The Example of Alfred Stieglitz
Loughery, John, The Hudson Review
IMAGINE AN ART DEALER who put prospective buyers through an aesthetic cross-examination, who needed to be sure that would-be patrons were actually worthy of owning a particular work under his care. Imagine a dealer who, in the face of a growing and lucrative market for new European work, turned his back on foreign artists to promote only those native talents he felt were most adventurous, deserving, and overlooked. Imagine a dealer who didn't talk to artists about commissions, publicity, or trends. Imagine a dealer who regarded art education with suspicion, never toadied to museum poobahs, and refused to label any painting or sculpture a "smart buy." Not only is it impossible to conjure up such a quixotic image in the art world of 2001, but even the term "art dealer" seems a misnomer for an individual of so radical a bent. And, to be sure, Alfred Stieglitz had no use for the term or similar commercial ones like "client" or "investment." A "revolutionist" was Stiegliz's own preferred self-definition, and for want of anything better, that is what we have to work with. Even "aesthete" and "philosopher" are, in the end, wide of the mark.
"Modern Art and America: Alfred Stieglitz and His New York Galleries," a spring exhibition at the National Gallery of Art in Washington, D.C., was the first comprehensive look at this unique cultural figure ever assembled, and it was a curatorial triumph in many ways. The timing was also right as the controversies of his day recede into history. Stieglitz's relationship with Georgia O'Keeffe has been done to death, and all of the artists he promoted-e.g., John Marin, Arthur Dove, Charles Demuth, Marsden Hartley-have been the subject of retrospectives and monographs aplenty, all of which properly credit his role in their professional lives. Yet it is fair to wonder, even at what would appear to be a very late date, how he really figures in most people's understanding of America's cultural development and our current besotted relationship to the arts. Art historian William Innes Homer began the serious scholarship on Stieglitz thirty years ago with a fine academic book, long-since out of print. Stieglitz's acolyte, assistant, and lover from the 1930s, the late Dorothy Norman, pushed the hagiographic angle shortly thereafter (the subtitle of her memoir, still in print, is "An American Seer"), and his niece's daughter published a lengthy, creditable memoir a few years later. Museum attention to his photography-Stieglitz as artist rather than leader of the avant-garde-- has been extensive and judicious. A solid biography by Richard Whelan came out in the mid-1990s, while another by Judith Mara Gutman is eagerly awaited. (Gutman's project, given her exclusive access to Norman's papers and the fact that the book has been more than a decade in the making, is likely to be the definitive biography for our time.) At the National Gallery a sizeable rack of scholarly studies on one or another aspect of his intellectual circle was a bit daunting. Still, through no fault of the art historians, there are ways in which Alfred Stieglitz seems profoundly, sadly irrelevant to our age, and any corrective effort is to be applauded. The problem is: is anyone listening?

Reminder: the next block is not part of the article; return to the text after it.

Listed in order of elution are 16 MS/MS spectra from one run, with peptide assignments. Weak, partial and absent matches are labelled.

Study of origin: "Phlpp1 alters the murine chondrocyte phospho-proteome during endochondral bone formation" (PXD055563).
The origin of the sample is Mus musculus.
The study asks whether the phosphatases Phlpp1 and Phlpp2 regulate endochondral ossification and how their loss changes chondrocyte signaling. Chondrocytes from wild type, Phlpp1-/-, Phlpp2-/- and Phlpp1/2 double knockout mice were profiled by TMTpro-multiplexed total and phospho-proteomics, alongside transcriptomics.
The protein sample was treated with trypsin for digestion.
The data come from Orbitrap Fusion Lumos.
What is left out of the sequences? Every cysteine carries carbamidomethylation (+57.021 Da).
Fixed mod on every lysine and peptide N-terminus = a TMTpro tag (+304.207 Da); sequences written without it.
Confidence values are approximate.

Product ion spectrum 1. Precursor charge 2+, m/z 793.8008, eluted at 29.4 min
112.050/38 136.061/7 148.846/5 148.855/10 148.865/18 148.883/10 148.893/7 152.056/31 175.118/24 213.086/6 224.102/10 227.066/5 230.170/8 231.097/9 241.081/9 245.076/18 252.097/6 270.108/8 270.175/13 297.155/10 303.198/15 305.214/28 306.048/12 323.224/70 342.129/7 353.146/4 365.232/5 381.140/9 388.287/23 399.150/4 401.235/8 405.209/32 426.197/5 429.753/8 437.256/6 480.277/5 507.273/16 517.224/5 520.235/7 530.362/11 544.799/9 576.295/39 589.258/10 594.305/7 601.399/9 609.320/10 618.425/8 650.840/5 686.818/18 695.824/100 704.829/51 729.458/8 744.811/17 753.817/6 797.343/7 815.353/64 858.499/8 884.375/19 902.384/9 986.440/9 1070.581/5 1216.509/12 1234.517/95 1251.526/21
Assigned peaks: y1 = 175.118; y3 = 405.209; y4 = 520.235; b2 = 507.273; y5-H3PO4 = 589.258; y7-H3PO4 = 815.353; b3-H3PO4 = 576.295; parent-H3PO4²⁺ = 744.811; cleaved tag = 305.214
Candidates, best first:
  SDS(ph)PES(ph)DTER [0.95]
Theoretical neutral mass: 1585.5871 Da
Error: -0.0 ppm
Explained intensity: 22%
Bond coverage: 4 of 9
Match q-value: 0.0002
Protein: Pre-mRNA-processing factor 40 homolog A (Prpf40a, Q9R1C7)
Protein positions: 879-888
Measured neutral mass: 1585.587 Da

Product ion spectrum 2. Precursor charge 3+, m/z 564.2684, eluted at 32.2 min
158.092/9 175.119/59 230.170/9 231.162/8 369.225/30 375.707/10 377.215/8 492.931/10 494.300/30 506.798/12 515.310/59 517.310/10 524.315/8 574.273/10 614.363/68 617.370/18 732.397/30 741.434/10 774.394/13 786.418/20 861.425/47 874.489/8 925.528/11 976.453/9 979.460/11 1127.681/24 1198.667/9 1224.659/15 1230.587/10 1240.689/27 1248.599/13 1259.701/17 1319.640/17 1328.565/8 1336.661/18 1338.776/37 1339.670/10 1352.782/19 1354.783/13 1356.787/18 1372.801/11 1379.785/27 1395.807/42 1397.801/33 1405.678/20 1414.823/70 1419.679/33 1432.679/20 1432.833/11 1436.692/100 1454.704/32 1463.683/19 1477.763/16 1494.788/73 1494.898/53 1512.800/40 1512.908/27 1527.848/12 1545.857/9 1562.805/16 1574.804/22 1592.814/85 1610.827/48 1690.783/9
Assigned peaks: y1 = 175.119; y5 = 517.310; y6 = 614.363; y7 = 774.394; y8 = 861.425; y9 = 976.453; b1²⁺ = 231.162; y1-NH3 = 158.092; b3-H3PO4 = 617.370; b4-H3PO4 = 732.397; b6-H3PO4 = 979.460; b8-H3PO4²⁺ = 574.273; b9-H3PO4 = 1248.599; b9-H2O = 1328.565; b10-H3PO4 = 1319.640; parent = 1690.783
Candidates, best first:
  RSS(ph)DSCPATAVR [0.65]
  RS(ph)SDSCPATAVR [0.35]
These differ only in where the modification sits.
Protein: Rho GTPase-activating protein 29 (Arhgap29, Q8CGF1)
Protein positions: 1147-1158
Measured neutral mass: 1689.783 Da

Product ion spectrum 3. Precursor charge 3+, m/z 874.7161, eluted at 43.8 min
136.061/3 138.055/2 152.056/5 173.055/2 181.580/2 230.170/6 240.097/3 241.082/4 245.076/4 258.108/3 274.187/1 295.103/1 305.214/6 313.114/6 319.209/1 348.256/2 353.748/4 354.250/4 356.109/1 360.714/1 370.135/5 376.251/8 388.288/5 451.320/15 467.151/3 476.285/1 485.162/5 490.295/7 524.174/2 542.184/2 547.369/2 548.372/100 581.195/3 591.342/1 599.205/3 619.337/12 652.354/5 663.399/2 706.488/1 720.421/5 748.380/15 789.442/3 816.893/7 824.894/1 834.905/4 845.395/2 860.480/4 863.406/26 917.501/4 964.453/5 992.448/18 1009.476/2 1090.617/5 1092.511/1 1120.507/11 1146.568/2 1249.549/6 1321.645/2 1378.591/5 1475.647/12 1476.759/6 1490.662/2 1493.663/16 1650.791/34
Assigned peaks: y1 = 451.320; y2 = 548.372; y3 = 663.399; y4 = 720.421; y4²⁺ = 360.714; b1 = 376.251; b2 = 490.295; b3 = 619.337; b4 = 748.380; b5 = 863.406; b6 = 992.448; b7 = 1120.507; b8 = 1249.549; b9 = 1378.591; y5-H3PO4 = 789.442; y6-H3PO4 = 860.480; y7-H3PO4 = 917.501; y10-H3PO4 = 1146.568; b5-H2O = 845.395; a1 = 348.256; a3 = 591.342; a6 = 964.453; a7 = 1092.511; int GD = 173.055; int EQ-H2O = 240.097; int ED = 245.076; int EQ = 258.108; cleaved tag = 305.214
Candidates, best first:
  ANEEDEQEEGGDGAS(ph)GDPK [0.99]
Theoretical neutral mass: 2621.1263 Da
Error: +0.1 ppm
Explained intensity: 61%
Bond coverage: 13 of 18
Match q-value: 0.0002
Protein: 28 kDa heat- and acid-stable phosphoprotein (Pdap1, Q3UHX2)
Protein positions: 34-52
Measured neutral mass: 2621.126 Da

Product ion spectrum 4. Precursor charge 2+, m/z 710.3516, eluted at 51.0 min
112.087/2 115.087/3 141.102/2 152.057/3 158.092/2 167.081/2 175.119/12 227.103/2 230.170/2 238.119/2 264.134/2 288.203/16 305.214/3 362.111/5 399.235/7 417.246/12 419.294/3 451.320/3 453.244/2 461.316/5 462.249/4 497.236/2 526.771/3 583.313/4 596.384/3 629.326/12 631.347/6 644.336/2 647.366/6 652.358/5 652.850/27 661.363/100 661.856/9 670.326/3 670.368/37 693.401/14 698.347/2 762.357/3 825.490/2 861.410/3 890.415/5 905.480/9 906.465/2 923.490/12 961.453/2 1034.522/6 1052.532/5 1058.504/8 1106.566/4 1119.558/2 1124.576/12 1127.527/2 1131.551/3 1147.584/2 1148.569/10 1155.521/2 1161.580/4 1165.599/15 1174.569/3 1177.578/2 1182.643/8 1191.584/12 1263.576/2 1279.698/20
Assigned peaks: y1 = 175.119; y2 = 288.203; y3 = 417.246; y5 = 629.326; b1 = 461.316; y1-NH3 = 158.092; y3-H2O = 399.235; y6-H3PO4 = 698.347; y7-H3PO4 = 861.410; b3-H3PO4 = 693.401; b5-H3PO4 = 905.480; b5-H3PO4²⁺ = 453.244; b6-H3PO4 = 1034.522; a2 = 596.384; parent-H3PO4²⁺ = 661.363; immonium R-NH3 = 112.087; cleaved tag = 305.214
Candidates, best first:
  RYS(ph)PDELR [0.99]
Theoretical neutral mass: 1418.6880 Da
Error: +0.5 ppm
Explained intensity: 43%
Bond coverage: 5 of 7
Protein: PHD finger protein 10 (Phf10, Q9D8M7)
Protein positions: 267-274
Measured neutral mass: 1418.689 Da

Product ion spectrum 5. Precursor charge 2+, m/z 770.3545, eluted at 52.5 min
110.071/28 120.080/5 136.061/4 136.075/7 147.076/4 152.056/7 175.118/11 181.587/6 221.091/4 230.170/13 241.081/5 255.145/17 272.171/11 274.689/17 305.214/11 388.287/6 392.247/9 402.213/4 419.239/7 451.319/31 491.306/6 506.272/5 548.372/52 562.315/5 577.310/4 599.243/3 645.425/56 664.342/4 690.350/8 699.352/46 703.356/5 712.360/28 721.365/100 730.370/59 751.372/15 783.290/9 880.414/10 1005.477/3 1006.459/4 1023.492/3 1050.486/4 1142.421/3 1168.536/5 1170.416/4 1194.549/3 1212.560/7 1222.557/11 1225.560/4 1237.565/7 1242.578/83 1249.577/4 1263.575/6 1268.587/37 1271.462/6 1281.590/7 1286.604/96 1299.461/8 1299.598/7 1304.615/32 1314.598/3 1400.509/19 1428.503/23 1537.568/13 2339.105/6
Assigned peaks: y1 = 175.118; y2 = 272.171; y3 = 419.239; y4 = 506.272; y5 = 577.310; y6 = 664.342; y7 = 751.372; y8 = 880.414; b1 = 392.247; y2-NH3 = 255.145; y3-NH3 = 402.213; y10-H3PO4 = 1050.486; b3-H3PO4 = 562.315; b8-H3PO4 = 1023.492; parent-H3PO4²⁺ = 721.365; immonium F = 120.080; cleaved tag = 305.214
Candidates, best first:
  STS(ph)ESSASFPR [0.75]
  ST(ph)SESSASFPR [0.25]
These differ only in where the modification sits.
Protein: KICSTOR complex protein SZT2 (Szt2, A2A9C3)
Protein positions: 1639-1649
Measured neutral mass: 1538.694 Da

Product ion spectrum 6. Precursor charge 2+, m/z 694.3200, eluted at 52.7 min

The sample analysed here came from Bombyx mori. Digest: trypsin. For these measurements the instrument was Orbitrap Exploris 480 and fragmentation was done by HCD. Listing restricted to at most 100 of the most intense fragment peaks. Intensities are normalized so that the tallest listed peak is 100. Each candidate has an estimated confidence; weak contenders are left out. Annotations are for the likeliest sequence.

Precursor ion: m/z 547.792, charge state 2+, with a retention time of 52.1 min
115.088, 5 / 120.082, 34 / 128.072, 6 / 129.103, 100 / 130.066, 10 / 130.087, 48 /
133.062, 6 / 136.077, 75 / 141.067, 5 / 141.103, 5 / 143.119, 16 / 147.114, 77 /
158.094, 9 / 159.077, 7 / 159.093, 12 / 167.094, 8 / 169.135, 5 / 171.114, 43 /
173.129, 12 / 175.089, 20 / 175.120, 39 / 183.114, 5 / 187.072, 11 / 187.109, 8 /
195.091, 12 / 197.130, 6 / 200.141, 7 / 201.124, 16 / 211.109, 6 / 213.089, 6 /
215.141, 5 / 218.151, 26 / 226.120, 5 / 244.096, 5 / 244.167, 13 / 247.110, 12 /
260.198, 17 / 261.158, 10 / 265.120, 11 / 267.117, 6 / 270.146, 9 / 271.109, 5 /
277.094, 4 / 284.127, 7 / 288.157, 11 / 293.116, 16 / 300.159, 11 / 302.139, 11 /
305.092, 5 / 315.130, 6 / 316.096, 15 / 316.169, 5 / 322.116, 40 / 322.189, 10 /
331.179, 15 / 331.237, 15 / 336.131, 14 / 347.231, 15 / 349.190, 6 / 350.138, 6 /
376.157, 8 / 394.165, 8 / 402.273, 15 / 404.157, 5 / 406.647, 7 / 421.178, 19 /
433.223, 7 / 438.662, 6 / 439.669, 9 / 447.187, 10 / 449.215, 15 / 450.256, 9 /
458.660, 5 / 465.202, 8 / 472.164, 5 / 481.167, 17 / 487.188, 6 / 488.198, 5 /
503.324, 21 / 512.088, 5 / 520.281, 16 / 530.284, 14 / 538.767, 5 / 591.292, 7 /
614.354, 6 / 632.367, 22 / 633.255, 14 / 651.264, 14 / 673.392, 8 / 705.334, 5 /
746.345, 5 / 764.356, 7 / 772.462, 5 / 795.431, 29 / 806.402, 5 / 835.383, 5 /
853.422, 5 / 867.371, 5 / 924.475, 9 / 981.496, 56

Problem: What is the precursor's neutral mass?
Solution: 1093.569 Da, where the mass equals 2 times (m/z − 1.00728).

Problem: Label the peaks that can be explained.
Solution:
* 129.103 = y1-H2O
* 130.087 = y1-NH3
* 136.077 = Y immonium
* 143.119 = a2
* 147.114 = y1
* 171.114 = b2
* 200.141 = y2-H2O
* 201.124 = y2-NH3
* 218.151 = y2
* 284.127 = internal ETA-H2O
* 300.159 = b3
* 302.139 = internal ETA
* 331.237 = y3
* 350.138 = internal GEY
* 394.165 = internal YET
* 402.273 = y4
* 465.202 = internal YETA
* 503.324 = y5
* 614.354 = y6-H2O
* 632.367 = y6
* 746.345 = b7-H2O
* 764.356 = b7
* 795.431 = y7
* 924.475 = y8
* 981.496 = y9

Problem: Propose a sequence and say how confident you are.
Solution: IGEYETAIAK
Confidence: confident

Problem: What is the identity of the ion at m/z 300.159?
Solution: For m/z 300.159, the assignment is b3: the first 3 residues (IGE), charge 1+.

The basis for this exhibition was a re-creation of the three galleries Stieglitz operated in New York City between 1908 and 1946. This involved bringing together 190 artworks and arranging them in a yearby-year sequence, paralleling the galleries' exhibition schedules. The early exhibitions at "291," so-called because of its location at 291 Fifth Avenue, introduced Americans to the newest European art-Cezanne watercolors, Fauve oils by Matisse (his first showing on this side of the Atlantic), Rodin's late figure drawings-in a small, quiet space not likely to attract any but artists and serious students of art. Open to the fervor, if not the hoopla, of the 1913 Armory Show, Stieglitz bought Vassily Kandinsky's The Garden of Love (Improvisation No. …